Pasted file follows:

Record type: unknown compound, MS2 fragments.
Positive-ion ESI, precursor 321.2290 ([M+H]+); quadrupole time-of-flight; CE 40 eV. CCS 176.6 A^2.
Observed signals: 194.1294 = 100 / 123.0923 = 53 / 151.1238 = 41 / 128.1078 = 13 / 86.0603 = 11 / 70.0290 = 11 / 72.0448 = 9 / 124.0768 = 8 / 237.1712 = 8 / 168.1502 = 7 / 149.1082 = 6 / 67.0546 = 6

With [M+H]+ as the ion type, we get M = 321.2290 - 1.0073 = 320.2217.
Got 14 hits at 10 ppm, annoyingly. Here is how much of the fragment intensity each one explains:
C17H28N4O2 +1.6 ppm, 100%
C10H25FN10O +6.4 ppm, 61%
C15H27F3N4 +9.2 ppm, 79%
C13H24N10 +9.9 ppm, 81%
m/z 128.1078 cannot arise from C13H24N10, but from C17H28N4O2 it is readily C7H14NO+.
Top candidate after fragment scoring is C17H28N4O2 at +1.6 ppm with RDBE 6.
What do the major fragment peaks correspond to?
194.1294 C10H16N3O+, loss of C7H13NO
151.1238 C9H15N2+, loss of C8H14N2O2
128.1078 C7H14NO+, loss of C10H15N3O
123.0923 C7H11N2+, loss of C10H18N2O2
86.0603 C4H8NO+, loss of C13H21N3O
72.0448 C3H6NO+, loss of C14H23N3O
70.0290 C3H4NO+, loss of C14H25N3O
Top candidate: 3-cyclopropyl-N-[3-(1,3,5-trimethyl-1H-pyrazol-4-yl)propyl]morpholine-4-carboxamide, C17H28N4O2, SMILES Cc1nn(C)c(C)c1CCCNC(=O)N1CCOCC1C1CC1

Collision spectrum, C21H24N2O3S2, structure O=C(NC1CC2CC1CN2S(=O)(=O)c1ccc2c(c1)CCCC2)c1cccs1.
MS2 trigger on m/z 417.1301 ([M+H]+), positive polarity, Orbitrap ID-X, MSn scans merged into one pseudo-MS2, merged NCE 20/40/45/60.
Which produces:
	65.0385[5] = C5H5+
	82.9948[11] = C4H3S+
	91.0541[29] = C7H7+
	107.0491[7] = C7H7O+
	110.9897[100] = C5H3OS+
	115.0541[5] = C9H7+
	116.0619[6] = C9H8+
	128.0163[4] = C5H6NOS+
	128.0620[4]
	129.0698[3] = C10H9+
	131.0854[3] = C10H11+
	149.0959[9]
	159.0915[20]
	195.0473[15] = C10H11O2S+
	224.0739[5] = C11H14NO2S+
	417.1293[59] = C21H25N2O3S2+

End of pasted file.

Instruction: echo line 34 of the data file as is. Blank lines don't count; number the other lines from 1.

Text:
	131.0854[3] = C10H11+